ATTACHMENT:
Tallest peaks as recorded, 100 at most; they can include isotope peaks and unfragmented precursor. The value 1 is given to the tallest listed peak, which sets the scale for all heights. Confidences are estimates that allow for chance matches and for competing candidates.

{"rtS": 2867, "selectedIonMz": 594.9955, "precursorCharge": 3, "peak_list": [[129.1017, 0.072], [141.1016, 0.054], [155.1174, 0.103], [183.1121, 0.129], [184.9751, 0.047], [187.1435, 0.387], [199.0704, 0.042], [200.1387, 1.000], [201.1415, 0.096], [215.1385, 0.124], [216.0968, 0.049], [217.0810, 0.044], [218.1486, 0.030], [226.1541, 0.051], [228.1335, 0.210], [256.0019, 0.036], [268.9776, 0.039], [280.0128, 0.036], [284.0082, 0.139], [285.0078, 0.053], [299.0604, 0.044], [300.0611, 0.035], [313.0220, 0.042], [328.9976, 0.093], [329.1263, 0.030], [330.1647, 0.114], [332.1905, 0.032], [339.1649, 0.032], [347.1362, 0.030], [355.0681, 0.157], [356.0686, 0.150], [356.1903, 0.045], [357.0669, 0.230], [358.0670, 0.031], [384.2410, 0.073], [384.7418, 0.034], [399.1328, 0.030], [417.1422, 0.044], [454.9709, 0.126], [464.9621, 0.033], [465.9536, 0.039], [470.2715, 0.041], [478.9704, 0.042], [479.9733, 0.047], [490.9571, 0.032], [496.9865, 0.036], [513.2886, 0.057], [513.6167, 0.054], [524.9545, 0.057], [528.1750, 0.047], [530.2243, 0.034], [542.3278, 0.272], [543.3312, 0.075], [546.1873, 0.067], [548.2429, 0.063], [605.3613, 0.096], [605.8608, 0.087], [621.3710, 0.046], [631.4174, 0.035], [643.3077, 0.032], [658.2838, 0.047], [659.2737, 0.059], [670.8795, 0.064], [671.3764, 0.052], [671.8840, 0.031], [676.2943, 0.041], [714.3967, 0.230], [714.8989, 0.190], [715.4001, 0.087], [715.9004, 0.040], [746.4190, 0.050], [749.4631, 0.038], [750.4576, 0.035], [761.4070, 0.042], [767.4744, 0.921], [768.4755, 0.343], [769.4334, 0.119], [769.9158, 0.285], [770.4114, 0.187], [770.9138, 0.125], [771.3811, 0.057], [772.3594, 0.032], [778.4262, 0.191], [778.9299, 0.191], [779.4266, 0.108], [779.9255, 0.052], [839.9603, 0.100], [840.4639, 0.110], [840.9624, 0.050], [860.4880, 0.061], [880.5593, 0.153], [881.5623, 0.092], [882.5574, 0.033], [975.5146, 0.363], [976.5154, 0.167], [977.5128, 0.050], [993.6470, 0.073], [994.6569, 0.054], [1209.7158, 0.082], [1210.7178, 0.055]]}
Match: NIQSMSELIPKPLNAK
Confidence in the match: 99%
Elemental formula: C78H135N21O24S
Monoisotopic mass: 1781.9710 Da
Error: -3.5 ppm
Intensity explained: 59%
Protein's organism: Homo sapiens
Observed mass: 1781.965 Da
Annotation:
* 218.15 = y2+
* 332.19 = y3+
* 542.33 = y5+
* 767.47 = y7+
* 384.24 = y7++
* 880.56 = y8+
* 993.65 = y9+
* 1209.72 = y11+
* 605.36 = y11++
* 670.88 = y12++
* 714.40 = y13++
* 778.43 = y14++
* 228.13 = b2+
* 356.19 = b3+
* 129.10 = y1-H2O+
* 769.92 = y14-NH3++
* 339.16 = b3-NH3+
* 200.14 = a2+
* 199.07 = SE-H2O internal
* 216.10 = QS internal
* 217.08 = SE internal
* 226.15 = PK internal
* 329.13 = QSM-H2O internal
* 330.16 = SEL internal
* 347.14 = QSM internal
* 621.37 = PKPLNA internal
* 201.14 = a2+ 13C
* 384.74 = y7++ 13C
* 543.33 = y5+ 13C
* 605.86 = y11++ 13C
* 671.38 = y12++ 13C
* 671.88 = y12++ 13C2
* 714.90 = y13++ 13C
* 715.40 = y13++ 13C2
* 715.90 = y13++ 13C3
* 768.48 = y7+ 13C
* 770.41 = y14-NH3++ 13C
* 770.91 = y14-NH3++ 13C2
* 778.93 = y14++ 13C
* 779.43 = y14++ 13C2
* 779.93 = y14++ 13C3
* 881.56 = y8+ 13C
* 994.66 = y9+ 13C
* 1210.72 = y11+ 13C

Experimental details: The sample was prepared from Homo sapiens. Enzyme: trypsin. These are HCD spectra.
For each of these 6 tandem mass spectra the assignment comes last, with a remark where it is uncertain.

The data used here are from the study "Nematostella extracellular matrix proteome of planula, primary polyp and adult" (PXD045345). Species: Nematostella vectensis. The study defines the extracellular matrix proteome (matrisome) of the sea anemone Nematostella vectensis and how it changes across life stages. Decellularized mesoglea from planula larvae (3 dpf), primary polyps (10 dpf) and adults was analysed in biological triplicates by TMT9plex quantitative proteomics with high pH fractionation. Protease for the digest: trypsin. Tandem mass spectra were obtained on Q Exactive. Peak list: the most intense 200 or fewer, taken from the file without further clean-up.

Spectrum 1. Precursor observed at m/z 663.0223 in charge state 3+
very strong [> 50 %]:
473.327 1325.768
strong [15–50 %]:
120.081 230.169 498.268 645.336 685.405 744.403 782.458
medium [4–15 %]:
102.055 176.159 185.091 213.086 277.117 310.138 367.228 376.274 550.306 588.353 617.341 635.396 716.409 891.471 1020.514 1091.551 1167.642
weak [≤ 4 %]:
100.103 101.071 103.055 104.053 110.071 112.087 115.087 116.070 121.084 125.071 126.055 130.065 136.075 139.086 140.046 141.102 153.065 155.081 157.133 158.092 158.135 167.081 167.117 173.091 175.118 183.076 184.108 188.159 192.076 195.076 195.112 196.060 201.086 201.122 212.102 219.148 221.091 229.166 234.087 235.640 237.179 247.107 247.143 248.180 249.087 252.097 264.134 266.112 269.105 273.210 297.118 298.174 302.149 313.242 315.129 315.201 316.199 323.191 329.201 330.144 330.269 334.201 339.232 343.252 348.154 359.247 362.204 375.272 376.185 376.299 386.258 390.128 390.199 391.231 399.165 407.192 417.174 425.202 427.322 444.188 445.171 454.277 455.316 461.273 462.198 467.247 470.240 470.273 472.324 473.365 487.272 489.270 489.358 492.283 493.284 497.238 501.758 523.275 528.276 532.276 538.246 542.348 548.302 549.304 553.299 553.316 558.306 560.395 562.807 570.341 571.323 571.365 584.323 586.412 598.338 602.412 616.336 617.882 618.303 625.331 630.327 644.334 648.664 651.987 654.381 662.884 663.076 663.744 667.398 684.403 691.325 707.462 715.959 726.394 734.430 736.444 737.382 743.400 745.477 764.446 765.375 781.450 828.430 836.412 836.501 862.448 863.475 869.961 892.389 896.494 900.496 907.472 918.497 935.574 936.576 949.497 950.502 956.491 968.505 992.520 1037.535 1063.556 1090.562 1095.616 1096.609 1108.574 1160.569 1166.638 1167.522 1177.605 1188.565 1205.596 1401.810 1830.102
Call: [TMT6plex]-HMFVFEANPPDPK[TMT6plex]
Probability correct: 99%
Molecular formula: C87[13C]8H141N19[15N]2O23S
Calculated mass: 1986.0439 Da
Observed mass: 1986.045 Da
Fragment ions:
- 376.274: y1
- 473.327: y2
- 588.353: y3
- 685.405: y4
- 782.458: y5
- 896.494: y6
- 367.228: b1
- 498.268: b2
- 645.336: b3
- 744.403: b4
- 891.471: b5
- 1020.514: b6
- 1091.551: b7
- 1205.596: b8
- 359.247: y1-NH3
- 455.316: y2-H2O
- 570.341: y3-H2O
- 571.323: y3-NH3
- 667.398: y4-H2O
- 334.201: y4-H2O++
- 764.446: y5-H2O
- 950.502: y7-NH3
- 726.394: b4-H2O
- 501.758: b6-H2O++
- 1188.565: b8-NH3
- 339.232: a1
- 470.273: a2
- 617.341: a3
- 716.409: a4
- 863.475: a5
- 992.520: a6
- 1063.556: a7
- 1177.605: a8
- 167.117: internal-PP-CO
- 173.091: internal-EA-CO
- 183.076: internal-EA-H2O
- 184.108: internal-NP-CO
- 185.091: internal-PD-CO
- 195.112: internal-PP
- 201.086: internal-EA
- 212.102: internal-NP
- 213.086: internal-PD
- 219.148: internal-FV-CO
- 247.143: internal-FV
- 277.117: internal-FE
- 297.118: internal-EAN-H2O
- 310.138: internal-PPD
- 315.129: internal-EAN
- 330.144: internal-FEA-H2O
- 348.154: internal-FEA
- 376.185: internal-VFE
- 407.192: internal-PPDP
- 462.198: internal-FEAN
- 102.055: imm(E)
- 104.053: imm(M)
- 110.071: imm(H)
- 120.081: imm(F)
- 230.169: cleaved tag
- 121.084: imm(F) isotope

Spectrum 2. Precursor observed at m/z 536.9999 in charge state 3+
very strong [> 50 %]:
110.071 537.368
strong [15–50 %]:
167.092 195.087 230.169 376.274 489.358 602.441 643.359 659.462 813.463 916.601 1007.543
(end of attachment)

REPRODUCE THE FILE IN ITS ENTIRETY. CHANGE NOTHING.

Tallest peaks as recorded, 100 at most; they can include isotope peaks and unfragmented precursor. The value 1 is given to the tallest listed peak, which sets the scale for all heights. Confidences are estimates that allow for chance matches and for competing candidates.

{"rtS": 2867, "selectedIonMz": 594.9955, "precursorCharge": 3, "peak_list": [[129.1017, 0.072], [141.1016, 0.054], [155.1174, 0.103], [183.1121, 0.129], [184.9751, 0.047], [187.1435, 0.387], [199.0704, 0.042], [200.1387, 1.000], [201.1415, 0.096], [215.1385, 0.124], [216.0968, 0.049], [217.0810, 0.044], [218.1486, 0.030], [226.1541, 0.051], [228.1335, 0.210], [256.0019, 0.036], [268.9776, 0.039], [280.0128, 0.036], [284.0082, 0.139], [285.0078, 0.053], [299.0604, 0.044], [300.0611, 0.035], [313.0220, 0.042], [328.9976, 0.093], [329.1263, 0.030], [330.1647, 0.114], [332.1905, 0.032], [339.1649, 0.032], [347.1362, 0.030], [355.0681, 0.157], [356.0686, 0.150], [356.1903, 0.045], [357.0669, 0.230], [358.0670, 0.031], [384.2410, 0.073], [384.7418, 0.034], [399.1328, 0.030], [417.1422, 0.044], [454.9709, 0.126], [464.9621, 0.033], [465.9536, 0.039], [470.2715, 0.041], [478.9704, 0.042], [479.9733, 0.047], [490.9571, 0.032], [496.9865, 0.036], [513.2886, 0.057], [513.6167, 0.054], [524.9545, 0.057], [528.1750, 0.047], [530.2243, 0.034], [542.3278, 0.272], [543.3312, 0.075], [546.1873, 0.067], [548.2429, 0.063], [605.3613, 0.096], [605.8608, 0.087], [621.3710, 0.046], [631.4174, 0.035], [643.3077, 0.032], [658.2838, 0.047], [659.2737, 0.059], [670.8795, 0.064], [671.3764, 0.052], [671.8840, 0.031], [676.2943, 0.041], [714.3967, 0.230], [714.8989, 0.190], [715.4001, 0.087], [715.9004, 0.040], [746.4190, 0.050], [749.4631, 0.038], [750.4576, 0.035], [761.4070, 0.042], [767.4744, 0.921], [768.4755, 0.343], [769.4334, 0.119], [769.9158, 0.285], [770.4114, 0.187], [770.9138, 0.125], [771.3811, 0.057], [772.3594, 0.032], [778.4262, 0.191], [778.9299, 0.191], [779.4266, 0.108], [779.9255, 0.052], [839.9603, 0.100], [840.4639, 0.110], [840.9624, 0.050], [860.4880, 0.061], [880.5593, 0.153], [881.5623, 0.092], [882.5574, 0.033], [975.5146, 0.363], [976.5154, 0.167], [977.5128, 0.050], [993.6470, 0.073], [994.6569, 0.054], [1209.7158, 0.082], [1210.7178, 0.055]]}
Match: NIQSMSELIPKPLNAK
Confidence in the match: 99%
Elemental formula: C78H135N21O24S
Monoisotopic mass: 1781.9710 Da
Error: -3.5 ppm
Intensity explained: 59%
Protein's organism: Homo sapiens
Observed mass: 1781.965 Da
Annotation:
* 218.15 = y2+
* 332.19 = y3+
* 542.33 = y5+
* 767.47 = y7+
* 384.24 = y7++
* 880.56 = y8+
* 993.65 = y9+
* 1209.72 = y11+
* 605.36 = y11++
* 670.88 = y12++
* 714.40 = y13++
* 778.43 = y14++
* 228.13 = b2+
* 356.19 = b3+
* 129.10 = y1-H2O+
* 769.92 = y14-NH3++
* 339.16 = b3-NH3+
* 200.14 = a2+
* 199.07 = SE-H2O internal
* 216.10 = QS internal
* 217.08 = SE internal
* 226.15 = PK internal
* 329.13 = QSM-H2O internal
* 330.16 = SEL internal
* 347.14 = QSM internal
* 621.37 = PKPLNA internal
* 201.14 = a2+ 13C
* 384.74 = y7++ 13C
* 543.33 = y5+ 13C
* 605.86 = y11++ 13C
* 671.38 = y12++ 13C
* 671.88 = y12++ 13C2
* 714.90 = y13++ 13C
* 715.40 = y13++ 13C2
* 715.90 = y13++ 13C3
* 768.48 = y7+ 13C
* 770.41 = y14-NH3++ 13C
* 770.91 = y14-NH3++ 13C2
* 778.93 = y14++ 13C
* 779.43 = y14++ 13C2
* 779.93 = y14++ 13C3
* 881.56 = y8+ 13C
* 994.66 = y9+ 13C
* 1210.72 = y11+ 13C

Experimental details: The sample was prepared from Homo sapiens. Enzyme: trypsin. These are HCD spectra.
For each of these 6 tandem mass spectra the assignment comes last, with a remark where it is uncertain.

The data used here are from the study "Nematostella extracellular matrix proteome of planula, primary polyp and adult" (PXD045345). Species: Nematostella vectensis. The study defines the extracellular matrix proteome (matrisome) of the sea anemone Nematostella vectensis and how it changes across life stages. Decellularized mesoglea from planula larvae (3 dpf), primary polyps (10 dpf) and adults was analysed in biological triplicates by TMT9plex quantitative proteomics with high pH fractionation. Protease for the digest: trypsin. Tandem mass spectra were obtained on Q Exactive. Peak list: the most intense 200 or fewer, taken from the file without further clean-up.

Spectrum 1. Precursor observed at m/z 663.0223 in charge state 3+
very strong [> 50 %]:
473.327 1325.768
strong [15–50 %]:
120.081 230.169 498.268 645.336 685.405 744.403 782.458
medium [4–15 %]:
102.055 176.159 185.091 213.086 277.117 310.138 367.228 376.274 550.306 588.353 617.341 635.396 716.409 891.471 1020.514 1091.551 1167.642
weak [≤ 4 %]:
100.103 101.071 103.055 104.053 110.071 112.087 115.087 116.070 121.084 125.071 126.055 130.065 136.075 139.086 140.046 141.102 153.065 155.081 157.133 158.092 158.135 167.081 167.117 173.091 175.118 183.076 184.108 188.159 192.076 195.076 195.112 196.060 201.086 201.122 212.102 219.148 221.091 229.166 234.087 235.640 237.179 247.107 247.143 248.180 249.087 252.097 264.134 266.112 269.105 273.210 297.118 298.174 302.149 313.242 315.129 315.201 316.199 323.191 329.201 330.144 330.269 334.201 339.232 343.252 348.154 359.247 362.204 375.272 376.185 376.299 386.258 390.128 390.199 391.231 399.165 407.192 417.174 425.202 427.322 444.188 445.171 454.277 455.316 461.273 462.198 467.247 470.240 470.273 472.324 473.365 487.272 489.270 489.358 492.283 493.284 497.238 501.758 523.275 528.276 532.276 538.246 542.348 548.302 549.304 553.299 553.316 558.306 560.395 562.807 570.341 571.323 571.365 584.323 586.412 598.338 602.412 616.336 617.882 618.303 625.331 630.327 644.334 648.664 651.987 654.381 662.884 663.076 663.744 667.398 684.403 691.325 707.462 715.959 726.394 734.430 736.444 737.382 743.400 745.477 764.446 765.375 781.450 828.430 836.412 836.501 862.448 863.475 869.961 892.389 896.494 900.496 907.472 918.497 935.574 936.576 949.497 950.502 956.491 968.505 992.520 1037.535 1063.556 1090.562 1095.616 1096.609 1108.574 1160.569 1166.638 1167.522 1177.605 1188.565 1205.596 1401.810 1830.102
Call: [TMT6plex]-HMFVFEANPPDPK[TMT6plex]
Probability correct: 99%
Molecular formula: C87[13C]8H141N19[15N]2O23S
Calculated mass: 1986.0439 Da
Observed mass: 1986.045 Da
Fragment ions:
- 376.274: y1
- 473.327: y2
- 588.353: y3
- 685.405: y4
- 782.458: y5
- 896.494: y6
- 367.228: b1
- 498.268: b2
- 645.336: b3
- 744.403: b4
- 891.471: b5
- 1020.514: b6
- 1091.551: b7
- 1205.596: b8
- 359.247: y1-NH3
- 455.316: y2-H2O
- 570.341: y3-H2O
- 571.323: y3-NH3
- 667.398: y4-H2O
- 334.201: y4-H2O++
- 764.446: y5-H2O
- 950.502: y7-NH3
- 726.394: b4-H2O
- 501.758: b6-H2O++
- 1188.565: b8-NH3
- 339.232: a1
- 470.273: a2
- 617.341: a3
- 716.409: a4
- 863.475: a5
- 992.520: a6
- 1063.556: a7
- 1177.605: a8
- 167.117: internal-PP-CO
- 173.091: internal-EA-CO
- 183.076: internal-EA-H2O
- 184.108: internal-NP-CO
- 185.091: internal-PD-CO
- 195.112: internal-PP
- 201.086: internal-EA
- 212.102: internal-NP
- 213.086: internal-PD
- 219.148: internal-FV-CO
- 247.143: internal-FV
- 277.117: internal-FE
- 297.118: internal-EAN-H2O
- 310.138: internal-PPD
- 315.129: internal-EAN
- 330.144: internal-FEA-H2O
- 348.154: internal-FEA
- 376.185: internal-VFE
- 407.192: internal-PPDP
- 462.198: internal-FEAN
- 102.055: imm(E)
- 104.053: imm(M)
- 110.071: imm(H)
- 120.081: imm(F)
- 230.169: cleaved tag
- 121.084: imm(F) isotope

Spectrum 2. Precursor observed at m/z 536.9999 in charge state 3+
very strong [> 50 %]:
110.071 537.368
strong [15–50 %]:
167.092 195.087 230.169 376.274 489.358 602.441 643.359 659.462 813.463 916.601 1007.543